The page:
In Broadnax v. United States Army, 710 F.2d 865 (D.C. Cir. 1983), the court stated that review may well be permitted in special circumstances, citing Scroggins v. United States, 184 Ct. Cl. 530, 397 F.2d 295 (Ct. Cl.), cert. denied, 393 U.S. 952, 21 L. Ed. 2d 363, 89 S. Ct. 376 (1968), ante, but held it did not have such a case.

All of these, and a district court case holding the other way, Welch v. United States, 446 F. Supp. 75 (D. Conn. 1978), were reviewed in Poindexter v. United States, 777 F.2d 231 (5th Cir. 1985), the court repeating its decision in favor of preclusion announced in Towry, ante.

Interestingly enough, none of these Circuit Court cases indicated whether its implied reservation regarding constitutionality was based upon found Congressional intent or on judicial force majeure. In Lindahl the Court rested on presumed Congressional intent not rebutted by clear and convincing evidence. It found a lack in that the phrase "concerning these matters are final" referred to "questions of dependency and disability," which were questions of fact, so that there was no provision precluding review of questions of law. "Section 8347(c) speaks of the preclusive effect of OPM determinations, but says nothing one way or the other about the finality of MSPB judgments." 470 U.S. at 779. In our case § 2735 refers to "settlement," the ultimate decision.

Incidentally, as a matter of language, we note that when what is now 10 U.S.C. § 2735 was originally drawn in 1943, 57 Stat. 372, it read, in part, "final and conclusive for all purposes." See, United States v. Wade, 170 F.2d 298, 299 (1st Cir. 1948). There the plaintiff, who suffered personal injury and property damage, purported to settle the latter, and then brought suit. We said, 170 F.2d at 300,

We think the District Judge was right in holding that the items for medical expenses and property damage were out of the case, because covered by the settlement with the War Department, but that appellees were still entitled to recover for pain and suffering and for loss of earning capacity.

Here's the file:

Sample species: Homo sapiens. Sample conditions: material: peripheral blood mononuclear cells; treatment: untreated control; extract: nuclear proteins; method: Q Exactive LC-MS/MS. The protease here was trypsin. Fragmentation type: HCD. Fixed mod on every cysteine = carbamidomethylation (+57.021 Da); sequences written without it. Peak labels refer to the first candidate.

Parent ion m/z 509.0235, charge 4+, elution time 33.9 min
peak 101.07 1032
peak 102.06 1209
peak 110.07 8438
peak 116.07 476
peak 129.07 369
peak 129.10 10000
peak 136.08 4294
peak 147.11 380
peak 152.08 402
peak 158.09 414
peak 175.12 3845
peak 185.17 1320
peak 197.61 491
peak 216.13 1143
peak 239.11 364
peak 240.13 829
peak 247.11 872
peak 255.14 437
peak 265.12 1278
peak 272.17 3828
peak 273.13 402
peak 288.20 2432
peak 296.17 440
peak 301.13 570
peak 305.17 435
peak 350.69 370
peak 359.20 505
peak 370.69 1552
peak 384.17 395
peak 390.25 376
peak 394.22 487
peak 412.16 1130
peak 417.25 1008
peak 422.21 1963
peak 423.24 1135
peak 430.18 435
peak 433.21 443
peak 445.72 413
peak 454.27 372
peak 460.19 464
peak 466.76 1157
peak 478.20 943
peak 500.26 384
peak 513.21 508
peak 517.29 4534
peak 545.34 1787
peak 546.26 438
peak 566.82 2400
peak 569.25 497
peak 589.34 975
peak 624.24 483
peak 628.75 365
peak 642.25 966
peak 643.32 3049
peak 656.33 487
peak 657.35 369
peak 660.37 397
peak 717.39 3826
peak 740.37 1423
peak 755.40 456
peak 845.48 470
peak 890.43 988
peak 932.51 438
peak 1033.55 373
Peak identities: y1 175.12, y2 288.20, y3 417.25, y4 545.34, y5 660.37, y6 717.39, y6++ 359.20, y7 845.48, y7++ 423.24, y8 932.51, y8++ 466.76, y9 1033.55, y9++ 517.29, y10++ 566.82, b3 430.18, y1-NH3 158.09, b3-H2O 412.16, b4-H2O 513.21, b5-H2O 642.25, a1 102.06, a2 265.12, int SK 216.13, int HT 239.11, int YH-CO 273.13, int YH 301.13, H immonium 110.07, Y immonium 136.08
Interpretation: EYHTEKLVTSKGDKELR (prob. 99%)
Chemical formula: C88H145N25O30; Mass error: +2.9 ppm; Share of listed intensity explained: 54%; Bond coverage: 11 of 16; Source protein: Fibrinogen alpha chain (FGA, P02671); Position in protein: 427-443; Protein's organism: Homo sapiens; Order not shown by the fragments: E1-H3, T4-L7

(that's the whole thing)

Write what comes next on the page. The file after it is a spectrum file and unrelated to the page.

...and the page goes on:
Over the years the statute has been changed, and in the 1956 revision the last clause was shortened to "final and conclusive." The present Explanatory Notes state, "The words 'for all purposes' . . . are omitted as surplusage." This is correct. An unnumbered House Report (Judiciary) on the revision of Title 10 (and Title 32 -- National Guard, see post) reprinted in 1956 U.S. Code and Admin. News 4613, 4620, 84th Cong. 2d Sess., confirms that the revised statute should be read as the old.

Further, from a historical standpoint, in 1943 Congress, rather than having Lindahl, had before it United States v. Babcock, 250 U.S. 328, 63 L. Ed. 1011, 39 S. Ct. 464 (1919), where the Court denied further action in the Court of Claims where the statute provided, see 250 U.S. at 331, without indicating any exceptions,

That any claim which shall be presented and acted on under authority of this act shall be held as finally determined, and shall never thereafter be reopened or considered.

Significantly, Babcock involved a substantive precursor of the MCA.4

The Eleventh Circuit has noted that Lindahl involved a contractual obligation. In Rhodes v. United States, 760 F.2d 1180 (11th Cir. 1985) there was a statute, 32 U.S.C. § 715, like the MCA, except that it applied to injuries occasioned by the National Guard, not covered in the MCA. The finality provision copied 10 U.S.C. § 2735. In refusing to review an administrative rejection the court commented on the fact that if intent to preclude judicial recourse requires "clear and convincing evidence," so does government consent to suit for torts. See, e.g., United States v. King, 395 U.S. 1, 4, 23 L. Ed. 2d 52, 89 S. Ct. 1501 (1969) ("must be unequivocally expressed"). On this basis it might be said that presumptions as to interpretation conflict, and should cancel out.

With this array of decisions, and statutory language, read as "for all purposes," that, unlike Lindahl, shows no apparent ambiguity, we do not pause to detail the small bits of legislative comment cited to us as contradictory, except to say that our examination reveals inconsistency and nothing persuasive. We also need not resolve the erudite question whether Congress affirmatively intended that constitutional questions be reviewed or, simply, that the constitution requires it. Cf. Bowen v. Michigan Academy of Family Physicians, 476 U.S. 667, 681, 90 L. Ed. 2d 623, 106 S. Ct. 2133 n.12 (1986). We do not propose to break new ground by holding that Congress can forbid it. Cf. Bartlett v. Bowen, 816 F.2d 695 (D.C. Cir. 1987) (2-1). Like our sister Circuits, however, we find, contrary to the district court, and the decision is for us de novo, G.D. v. Westmoreland School District, 930 F.2d 942, 946 (1st Cir. 1991), that Congress intended no other review. We turn, accordingly, to further consideration of the facts to determine, simply, whether any due process issue is raised.